The Nordic seas: 1, Baltic Sea; 2, North Sea; 3, Greenland Sea; 4, Norwegian Sea; 5, Barents Sea. Mean surface salinity 1980-present. Salinity gradients are projected to become steeper in future, making these seas more sensitive to environmental change.

Connecting the Seas of Norden

Tuesday 10 Feb 15
by Line Reeh


Stefan Neuenfeldt
Senior Researcher
DTU Aqua
+45 35 88 34 02

Artiklen i Nature Climate Change

Paasche, Ø., Österblom, H., Neuenfeldt, S., Bonsdorff, E., Brander, K., Conley, D.J., Durant, J.M., Eikeset, A.M., Goksøyr, A., Jónsson, S., Kjesbu, S.O., Kuparinen, A. and Stenseth, N.C.             (2015).
Connecting the Seas of Norden.
Nature Climate Change 5, 89–92 (2015) 

Nordic marine researchers push for increased collaboration across disciplines to handle growing pressure on the oceans.

In a commentary published in Nature Climate Change, 28 January 2015, Dr. Stefan Neufeldt of the Centre for Ocean Life, DTU Aqua together with a group of 12 fellow scientists argue that the Nordic countries are in a unique position to showcase how to handle the growing pressure on the oceans.

The Nordic Seas are among the most sensitive to environmental change on Earth. This suggest that the high latitude regions are in for a hefty roller-coaster ride in the years to come with increased temperatures, changed wind patterns, more acidic water and retreating sea ice.

Ever-growing human presence

But not only climate matters; complex interplay due to an ever-growing human presence also emerges.

"What we’re just beginning to realize is the sheer level of complexity that arises from the fact that change is taking place at all levels in the oceans," says Øyvind Paasche, first author of the commentary and leader of the Bergen Marine Research Cluster.

"During the last decades it is mainly changes in temperature and sea ice that have made headlines, but the ecosystems themselves are also changing, which is of utmost importance," he adds.

Another aspect, which recently has gained global attention, is the potential for industrial expansion in the Nordic Seas, which can represent a boom for many coastal societies. Tourism, oil and gas, aquaculture, and shipping are all major players that already are expanding in this region.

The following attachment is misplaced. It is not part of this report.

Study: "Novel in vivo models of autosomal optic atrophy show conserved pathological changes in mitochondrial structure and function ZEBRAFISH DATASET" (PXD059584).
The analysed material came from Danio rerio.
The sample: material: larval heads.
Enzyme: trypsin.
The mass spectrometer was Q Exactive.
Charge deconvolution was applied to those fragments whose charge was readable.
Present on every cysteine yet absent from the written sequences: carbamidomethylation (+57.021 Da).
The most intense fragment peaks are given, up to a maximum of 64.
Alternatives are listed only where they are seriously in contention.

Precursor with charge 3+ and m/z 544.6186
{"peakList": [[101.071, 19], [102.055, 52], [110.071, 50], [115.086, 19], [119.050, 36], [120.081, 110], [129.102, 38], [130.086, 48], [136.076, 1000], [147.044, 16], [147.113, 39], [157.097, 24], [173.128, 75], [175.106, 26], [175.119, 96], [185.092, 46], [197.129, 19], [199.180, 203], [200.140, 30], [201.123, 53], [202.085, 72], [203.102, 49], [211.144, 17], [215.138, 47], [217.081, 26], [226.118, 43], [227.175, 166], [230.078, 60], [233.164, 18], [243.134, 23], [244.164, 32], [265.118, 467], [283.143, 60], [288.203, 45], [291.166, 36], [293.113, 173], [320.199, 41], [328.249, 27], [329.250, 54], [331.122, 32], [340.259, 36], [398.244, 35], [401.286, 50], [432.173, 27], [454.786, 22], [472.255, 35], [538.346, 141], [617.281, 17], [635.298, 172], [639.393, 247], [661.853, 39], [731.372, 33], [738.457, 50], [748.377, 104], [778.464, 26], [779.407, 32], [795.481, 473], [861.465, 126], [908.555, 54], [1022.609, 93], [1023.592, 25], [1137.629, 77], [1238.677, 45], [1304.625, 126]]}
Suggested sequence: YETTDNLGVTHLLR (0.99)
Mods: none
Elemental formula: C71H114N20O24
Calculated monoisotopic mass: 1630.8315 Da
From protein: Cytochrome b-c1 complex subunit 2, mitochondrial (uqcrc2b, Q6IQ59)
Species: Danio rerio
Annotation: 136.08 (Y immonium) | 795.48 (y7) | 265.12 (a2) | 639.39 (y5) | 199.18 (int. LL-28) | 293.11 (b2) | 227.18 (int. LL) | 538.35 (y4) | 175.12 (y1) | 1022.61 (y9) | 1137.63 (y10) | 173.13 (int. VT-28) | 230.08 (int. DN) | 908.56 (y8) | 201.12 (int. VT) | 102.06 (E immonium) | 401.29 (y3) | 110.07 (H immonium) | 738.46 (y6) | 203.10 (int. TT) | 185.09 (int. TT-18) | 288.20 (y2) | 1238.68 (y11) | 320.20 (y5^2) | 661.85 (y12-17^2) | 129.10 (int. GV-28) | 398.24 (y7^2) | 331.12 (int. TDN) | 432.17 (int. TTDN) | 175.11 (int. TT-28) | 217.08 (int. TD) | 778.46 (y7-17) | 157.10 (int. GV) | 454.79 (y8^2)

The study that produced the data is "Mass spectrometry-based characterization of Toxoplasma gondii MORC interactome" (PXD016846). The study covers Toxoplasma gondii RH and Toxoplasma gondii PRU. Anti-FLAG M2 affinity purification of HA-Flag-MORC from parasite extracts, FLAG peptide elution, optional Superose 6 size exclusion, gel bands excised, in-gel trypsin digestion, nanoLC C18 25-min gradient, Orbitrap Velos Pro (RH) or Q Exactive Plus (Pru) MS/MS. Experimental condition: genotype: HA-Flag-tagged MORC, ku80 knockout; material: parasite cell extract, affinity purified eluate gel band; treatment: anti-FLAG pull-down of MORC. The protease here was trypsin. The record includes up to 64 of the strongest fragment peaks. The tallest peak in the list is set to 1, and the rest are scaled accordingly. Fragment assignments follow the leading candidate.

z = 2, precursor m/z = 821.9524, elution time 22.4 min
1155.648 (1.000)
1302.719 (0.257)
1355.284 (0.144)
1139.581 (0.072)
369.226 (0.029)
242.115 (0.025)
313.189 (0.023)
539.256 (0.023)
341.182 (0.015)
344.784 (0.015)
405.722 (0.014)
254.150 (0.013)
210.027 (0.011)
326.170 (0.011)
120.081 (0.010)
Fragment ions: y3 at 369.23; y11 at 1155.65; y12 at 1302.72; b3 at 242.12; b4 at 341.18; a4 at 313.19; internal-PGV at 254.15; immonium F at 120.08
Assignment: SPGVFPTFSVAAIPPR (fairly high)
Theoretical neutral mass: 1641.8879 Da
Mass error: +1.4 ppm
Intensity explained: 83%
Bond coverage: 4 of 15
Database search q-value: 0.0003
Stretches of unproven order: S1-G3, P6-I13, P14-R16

"we continue adding pressure to systems that are close to the breaking point, or will be in a short time, the consequences will be long-lasting and far-reaching," says Henrik Österblom.

All is connectedt

The authors stress that the Nordic seas needs to be understood as connected, and not treated as separate compartments.

"The Ocean is always in motion and the level of interdependency is much higher than what one might think,” says" Dr. Stefan Neufeldt of the Centre for Ocean Life, DTU Aqua.

"We are now in the process of creating an analytical framework that can make sense of a multi-stressed ocean," says Professor Nils Christian Stenseth, the chair of NorMER and one of the co-authors, "but we’re only at the beginning, and unless the Nordic Countries enhance collaboration within this field, our understanding will continue to lag behind the change we already observe, which is in no one’s interest."

The comment conclude that policy makers must not only be informed, but be informed by state-of-the-art insights, and that can only be accomplished by acknowledging that the Seas of Norden are connected:

"Now is the time to move from global attempts to study the Earth System from disconnected natural and social science perspectives to focus on integrated social–ecological science at the regional level. It is time to move away from an emphasis on problems as identified by narrow sector-specific scientists, and increasingly work across disciplinary boundaries to understand possible ways to address challenge."
18 FEBRUARY 2020